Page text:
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Obviously, the economic answer is buy more storage assuming that's a possible answer. It might not be, though--embedded system with no way to attach more storage, or even no access to the equipment itself--say, space probe in flight.

The previously presented answer based on the sparse file system is good (other than the destructive nature of it if something goes wrong!) if you have a sparse file system. What if you don't, though?

Starting from the end of file 2 copy blocks to the start of the target file reversing them as you go. After each block you truncate the source file to the uncopied length. Repeat for file #1.

At this point the target file contains all the data backwards, the source files are gone.

Read a block from the tart and from the end of the target file, reverse them and write them to the spot the other came from. Work your way inwards flipping blocks.

When you are done the target file is the concatenation of the source files. No sparse file system needed, no messing with the file system needed. This can be carried out at zero bytes free as the data can be held in memory.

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Two thoughts:

If you have enough physical RAM, you could actually read the second file entirely into memory, delete it, then write it in append mode to the first file. Of course if you lose power after deleting but before completing the write, you've lost part of the second file for good.

Temporarily reduce disk space used by OS functionality (e.g. virtual memory, "recycle bin" or similar). Probably only of use on Windows.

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I doubt this is a direct answer to the question. You can consider this as an alternative way to solve the problem.

I think it is possible to consider 2nd file as the part 2 of the first file. Usually in zip application, we would see a huge file is split into multiple parts. If you open the first part, the application would automatically consider the other parts in further processing.

We can simulate the same thing here. As @edg pointed out, tinkering file system would be one way.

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you could do this:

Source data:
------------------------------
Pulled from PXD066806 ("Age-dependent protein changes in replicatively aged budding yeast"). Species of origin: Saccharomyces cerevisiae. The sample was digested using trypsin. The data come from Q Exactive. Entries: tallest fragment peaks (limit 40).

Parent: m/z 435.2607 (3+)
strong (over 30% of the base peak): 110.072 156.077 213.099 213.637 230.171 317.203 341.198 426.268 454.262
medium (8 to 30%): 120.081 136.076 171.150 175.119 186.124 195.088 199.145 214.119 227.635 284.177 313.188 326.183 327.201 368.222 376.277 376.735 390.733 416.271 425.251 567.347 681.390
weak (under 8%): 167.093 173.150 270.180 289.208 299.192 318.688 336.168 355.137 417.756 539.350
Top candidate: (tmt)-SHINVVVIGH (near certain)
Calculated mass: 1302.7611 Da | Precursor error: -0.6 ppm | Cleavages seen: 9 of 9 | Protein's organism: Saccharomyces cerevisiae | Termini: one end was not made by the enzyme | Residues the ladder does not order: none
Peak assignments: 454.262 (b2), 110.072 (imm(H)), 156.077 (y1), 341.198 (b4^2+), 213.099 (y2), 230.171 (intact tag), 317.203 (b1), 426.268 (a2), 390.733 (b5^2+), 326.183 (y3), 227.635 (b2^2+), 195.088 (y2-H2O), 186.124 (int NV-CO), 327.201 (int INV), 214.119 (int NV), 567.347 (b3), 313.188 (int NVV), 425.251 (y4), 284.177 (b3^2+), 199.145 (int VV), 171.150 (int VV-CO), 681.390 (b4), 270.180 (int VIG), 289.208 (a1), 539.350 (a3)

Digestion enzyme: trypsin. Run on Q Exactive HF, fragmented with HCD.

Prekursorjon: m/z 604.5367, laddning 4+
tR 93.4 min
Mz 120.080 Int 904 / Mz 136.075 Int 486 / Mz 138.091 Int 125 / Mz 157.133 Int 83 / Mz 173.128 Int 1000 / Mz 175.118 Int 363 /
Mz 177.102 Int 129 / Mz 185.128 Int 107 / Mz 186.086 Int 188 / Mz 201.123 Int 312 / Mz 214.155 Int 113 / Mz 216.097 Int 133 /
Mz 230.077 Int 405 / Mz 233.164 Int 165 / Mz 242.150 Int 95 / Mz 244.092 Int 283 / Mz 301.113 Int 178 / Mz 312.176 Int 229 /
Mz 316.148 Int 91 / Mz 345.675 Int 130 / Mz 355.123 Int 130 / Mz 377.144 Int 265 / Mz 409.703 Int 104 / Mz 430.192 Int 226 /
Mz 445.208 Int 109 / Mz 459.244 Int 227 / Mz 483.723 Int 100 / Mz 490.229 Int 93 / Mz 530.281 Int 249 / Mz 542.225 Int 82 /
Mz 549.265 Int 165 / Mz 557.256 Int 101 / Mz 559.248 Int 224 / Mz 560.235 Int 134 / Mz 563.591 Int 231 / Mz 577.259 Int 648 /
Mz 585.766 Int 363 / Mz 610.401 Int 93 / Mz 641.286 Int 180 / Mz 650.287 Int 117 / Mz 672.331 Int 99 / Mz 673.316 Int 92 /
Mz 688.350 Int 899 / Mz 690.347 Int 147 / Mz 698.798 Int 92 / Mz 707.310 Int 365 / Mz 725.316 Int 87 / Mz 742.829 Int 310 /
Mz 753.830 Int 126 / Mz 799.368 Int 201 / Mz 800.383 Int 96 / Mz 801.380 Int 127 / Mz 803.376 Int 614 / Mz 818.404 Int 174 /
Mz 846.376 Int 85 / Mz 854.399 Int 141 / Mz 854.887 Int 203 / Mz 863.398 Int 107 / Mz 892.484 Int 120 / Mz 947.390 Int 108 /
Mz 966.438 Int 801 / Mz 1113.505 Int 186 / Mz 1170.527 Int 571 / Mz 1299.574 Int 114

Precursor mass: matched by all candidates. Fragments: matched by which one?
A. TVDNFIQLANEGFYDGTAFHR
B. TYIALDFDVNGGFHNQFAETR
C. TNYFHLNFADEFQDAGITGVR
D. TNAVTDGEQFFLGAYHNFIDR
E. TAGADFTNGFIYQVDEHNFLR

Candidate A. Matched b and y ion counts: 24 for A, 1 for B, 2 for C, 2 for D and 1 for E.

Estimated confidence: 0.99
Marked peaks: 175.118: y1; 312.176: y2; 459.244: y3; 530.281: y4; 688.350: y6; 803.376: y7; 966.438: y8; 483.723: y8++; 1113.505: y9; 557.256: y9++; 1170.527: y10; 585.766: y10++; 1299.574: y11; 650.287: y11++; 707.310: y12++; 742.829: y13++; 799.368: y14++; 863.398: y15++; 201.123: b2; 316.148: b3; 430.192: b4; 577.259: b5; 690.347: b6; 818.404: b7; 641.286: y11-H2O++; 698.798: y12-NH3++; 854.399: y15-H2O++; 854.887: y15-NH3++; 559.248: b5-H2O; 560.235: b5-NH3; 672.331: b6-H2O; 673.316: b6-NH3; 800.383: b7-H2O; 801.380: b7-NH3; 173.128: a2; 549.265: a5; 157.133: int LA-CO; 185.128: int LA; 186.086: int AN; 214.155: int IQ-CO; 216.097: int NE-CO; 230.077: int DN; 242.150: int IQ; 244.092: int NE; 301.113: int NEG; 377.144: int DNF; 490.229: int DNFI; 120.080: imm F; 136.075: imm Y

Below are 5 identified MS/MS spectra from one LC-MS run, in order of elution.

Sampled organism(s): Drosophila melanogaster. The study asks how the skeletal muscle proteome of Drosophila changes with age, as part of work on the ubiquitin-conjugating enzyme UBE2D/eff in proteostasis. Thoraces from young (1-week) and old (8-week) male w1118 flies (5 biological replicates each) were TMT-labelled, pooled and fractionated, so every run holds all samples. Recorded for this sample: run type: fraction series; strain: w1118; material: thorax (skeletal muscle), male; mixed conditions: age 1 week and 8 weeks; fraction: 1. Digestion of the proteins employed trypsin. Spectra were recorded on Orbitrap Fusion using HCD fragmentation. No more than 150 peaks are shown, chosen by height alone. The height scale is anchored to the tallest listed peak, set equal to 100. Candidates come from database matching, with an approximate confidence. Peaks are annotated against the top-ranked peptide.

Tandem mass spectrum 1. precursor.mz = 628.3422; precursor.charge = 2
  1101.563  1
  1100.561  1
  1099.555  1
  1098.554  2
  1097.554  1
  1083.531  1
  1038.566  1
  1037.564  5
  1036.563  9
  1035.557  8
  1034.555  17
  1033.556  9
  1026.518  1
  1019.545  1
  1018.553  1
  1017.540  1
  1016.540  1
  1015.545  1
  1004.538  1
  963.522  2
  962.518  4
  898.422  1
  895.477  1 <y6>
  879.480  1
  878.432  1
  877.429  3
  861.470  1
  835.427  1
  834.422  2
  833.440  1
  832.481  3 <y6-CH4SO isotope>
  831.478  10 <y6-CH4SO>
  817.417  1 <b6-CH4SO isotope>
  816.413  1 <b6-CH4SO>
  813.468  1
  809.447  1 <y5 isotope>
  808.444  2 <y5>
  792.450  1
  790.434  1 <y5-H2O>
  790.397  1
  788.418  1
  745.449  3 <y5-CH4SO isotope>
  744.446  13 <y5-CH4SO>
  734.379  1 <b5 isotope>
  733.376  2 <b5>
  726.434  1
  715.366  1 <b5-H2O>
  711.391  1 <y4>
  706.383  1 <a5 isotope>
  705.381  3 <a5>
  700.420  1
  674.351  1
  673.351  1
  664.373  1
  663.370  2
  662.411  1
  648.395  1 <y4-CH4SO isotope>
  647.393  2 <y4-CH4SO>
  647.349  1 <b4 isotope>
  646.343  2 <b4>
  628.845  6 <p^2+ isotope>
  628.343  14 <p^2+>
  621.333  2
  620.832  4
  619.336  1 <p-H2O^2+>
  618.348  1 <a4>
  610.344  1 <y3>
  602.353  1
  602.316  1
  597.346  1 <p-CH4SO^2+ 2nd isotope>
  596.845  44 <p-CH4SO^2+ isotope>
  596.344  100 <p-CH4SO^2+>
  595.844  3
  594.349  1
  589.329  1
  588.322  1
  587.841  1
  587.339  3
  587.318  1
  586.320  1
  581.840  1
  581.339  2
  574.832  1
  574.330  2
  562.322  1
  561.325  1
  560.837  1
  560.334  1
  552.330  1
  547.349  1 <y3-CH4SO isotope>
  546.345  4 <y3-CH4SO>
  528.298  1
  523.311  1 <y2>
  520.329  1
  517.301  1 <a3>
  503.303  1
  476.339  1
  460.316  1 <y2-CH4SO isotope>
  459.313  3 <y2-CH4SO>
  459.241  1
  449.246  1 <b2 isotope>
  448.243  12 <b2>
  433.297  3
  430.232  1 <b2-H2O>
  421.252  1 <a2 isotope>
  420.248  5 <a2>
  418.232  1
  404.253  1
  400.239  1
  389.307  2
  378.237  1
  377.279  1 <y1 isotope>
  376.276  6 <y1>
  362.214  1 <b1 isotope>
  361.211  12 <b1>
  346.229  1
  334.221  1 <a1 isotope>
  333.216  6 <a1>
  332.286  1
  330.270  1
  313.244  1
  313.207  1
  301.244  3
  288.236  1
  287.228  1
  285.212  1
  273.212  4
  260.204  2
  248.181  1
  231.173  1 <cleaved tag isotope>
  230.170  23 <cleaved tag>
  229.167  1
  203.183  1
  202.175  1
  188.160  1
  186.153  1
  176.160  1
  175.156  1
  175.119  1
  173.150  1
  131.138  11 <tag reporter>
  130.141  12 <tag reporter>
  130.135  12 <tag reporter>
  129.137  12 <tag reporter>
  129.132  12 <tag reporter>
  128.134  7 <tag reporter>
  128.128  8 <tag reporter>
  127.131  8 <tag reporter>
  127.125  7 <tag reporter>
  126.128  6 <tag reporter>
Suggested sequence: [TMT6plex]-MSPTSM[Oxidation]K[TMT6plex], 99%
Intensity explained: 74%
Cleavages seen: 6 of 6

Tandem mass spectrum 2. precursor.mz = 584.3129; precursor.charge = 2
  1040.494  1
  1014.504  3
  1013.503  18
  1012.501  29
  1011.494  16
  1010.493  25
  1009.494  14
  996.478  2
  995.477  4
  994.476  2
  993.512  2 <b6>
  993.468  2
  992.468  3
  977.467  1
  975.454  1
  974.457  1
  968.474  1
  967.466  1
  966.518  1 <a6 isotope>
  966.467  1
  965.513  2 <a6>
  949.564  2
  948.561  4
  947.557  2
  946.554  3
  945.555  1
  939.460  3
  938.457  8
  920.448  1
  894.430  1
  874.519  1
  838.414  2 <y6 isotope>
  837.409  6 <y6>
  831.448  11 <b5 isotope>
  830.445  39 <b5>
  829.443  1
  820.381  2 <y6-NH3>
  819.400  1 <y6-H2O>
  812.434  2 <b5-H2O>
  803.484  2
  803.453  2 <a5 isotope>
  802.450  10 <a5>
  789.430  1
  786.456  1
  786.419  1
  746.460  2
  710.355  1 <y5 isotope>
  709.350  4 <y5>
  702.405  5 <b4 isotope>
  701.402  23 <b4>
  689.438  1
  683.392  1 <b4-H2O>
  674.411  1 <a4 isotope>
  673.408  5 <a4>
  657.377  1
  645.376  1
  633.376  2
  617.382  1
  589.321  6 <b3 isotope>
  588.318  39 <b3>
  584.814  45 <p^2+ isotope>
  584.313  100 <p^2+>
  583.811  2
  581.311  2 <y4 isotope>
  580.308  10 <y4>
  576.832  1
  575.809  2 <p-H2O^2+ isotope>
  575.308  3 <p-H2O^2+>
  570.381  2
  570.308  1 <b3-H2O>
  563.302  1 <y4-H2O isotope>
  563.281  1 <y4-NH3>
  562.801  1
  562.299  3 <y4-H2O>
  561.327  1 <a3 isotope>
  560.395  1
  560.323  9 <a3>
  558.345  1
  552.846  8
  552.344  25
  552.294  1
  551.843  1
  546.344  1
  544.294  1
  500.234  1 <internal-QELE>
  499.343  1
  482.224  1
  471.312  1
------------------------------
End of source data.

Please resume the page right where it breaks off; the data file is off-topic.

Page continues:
head file2 --bytes=1024 >> file1 && tail --bytes=+1024 file2 >file2

you can increase 1024 according to how much extra disk space you have, then just repeat this until all the bytes have been moved.

This is probably the fastest way to do it (in terms of development time)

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This is essentially the same as Dave Costa's solution - the tail command will load all but the first 1024 bytes of file2 into memory and then clobber file2. If there's a power failure, you risk losing a large amount of data permanently. –  Adam Rosenfield Nov 14 '08 at 21:36
I think this is broken as written. The shell will perform the redirection before file2 is even read by tail, nuking it. –  msandiford Feb 3 '10 at 3:21

You may be able to gain space by compressing the entire file system. I believe NTFS supports this, and I am sure there are flavors of *nix file systems that would support it. It would also have the benefit of after copying the files you would still have more disk space left over than when you started.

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OK, changing the problem a little bit. Chances are there's other stuff on the disk that you don't need, but you don't know what it is or where it is. If you could find it, you could delete it, and then maybe you'd have enough extra space.

To find these "tumors", whether a few big ones, or lots of little ones, I use a little sampling program. Starting from the top of a directory (or the root) it makes two passes. In pass 1, it walks the directory tree, adding up the sizes of all the files to get a total of N bytes. In pass 2, it again walks the directory tree, pretending it is reading every file. Every time it passes N/20 bytes, it prints out the directory path and name of the file it is "reading". So the end result is 20 deep samples of path names uniformly spread over all the bytes under the directory.

Then just look at that list for stuff that shows up a lot that you don't need, and go blow it away.

(It's the space-equivalent of the sampling method I use for performance optimization.)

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ok, for theoretical entertainment, and only if you promise not to waste your time actually doing it:

  • files are stored on disk in pieces
  • the pieces are linked in a chain

So you can concatenate the files by:

  • linking the last piece of the first file to the first piece of the last file
  • altering the directory entry for the first file to change the last piece and file size
  • removing the directory entry for the last file
  • cleaning up the first file's end-of-file marker, if any
  • note that if the last segment of the first file is only partially filled, you will have to copy data "up" the segments of the last file to avoid having garbage in the middle of the file [thanks @Wedge!]

This would be optimally efficient: minimal alterations, minimal copying, no spare disk space required.

now go buy a usb drive ;-)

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Unless the size of the 1st file is an integral multiple of the cluster size the last cluster will be partially empty, so the linked file would have garbage in the middle. I can't see any way to do this in the general case that avoids having to shift the data in the 2nd file. –  Wedge Mar 20 '09 at 10:11
@[Wedge]: good point, edited to reflect –  Steven A. Lowe Mar 20 '09 at 14:49